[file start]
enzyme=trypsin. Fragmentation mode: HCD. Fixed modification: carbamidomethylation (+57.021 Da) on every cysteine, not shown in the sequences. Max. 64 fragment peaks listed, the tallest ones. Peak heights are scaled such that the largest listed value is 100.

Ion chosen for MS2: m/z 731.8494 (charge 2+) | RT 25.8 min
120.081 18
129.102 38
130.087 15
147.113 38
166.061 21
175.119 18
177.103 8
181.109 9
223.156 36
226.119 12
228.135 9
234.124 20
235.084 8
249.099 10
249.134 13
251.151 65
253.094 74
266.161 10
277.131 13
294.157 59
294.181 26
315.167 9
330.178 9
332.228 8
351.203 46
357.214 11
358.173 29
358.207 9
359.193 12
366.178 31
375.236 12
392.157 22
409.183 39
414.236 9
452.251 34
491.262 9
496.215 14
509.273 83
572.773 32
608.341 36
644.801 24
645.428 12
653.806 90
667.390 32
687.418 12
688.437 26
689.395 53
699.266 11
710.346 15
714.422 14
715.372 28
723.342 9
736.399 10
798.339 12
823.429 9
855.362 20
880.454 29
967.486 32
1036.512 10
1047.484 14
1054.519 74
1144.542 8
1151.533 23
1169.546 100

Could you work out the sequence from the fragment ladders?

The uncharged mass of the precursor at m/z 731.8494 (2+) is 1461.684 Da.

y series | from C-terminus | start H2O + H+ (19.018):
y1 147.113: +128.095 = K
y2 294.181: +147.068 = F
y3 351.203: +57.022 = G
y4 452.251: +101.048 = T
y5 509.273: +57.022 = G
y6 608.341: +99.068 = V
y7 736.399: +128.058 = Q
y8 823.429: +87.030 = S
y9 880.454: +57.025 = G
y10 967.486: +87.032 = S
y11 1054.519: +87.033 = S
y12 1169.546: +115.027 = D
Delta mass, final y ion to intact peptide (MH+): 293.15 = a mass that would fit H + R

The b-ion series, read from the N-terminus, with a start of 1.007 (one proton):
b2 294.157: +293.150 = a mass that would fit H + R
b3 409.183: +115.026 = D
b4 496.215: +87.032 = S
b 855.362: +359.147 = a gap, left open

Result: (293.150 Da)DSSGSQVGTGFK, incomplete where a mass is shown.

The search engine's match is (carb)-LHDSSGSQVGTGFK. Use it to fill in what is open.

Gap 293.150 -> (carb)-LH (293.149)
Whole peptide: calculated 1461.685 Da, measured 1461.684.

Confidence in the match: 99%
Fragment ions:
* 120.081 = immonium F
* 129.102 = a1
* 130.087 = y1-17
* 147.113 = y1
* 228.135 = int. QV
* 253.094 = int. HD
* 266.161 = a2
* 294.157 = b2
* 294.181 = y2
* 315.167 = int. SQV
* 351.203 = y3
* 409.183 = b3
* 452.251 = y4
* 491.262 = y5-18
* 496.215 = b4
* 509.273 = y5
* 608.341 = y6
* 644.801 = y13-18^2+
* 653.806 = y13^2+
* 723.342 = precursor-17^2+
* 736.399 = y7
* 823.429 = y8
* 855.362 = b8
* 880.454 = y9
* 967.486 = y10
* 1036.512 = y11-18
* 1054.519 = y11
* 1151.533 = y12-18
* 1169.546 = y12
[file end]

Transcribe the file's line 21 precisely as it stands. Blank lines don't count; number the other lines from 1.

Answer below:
277.131 13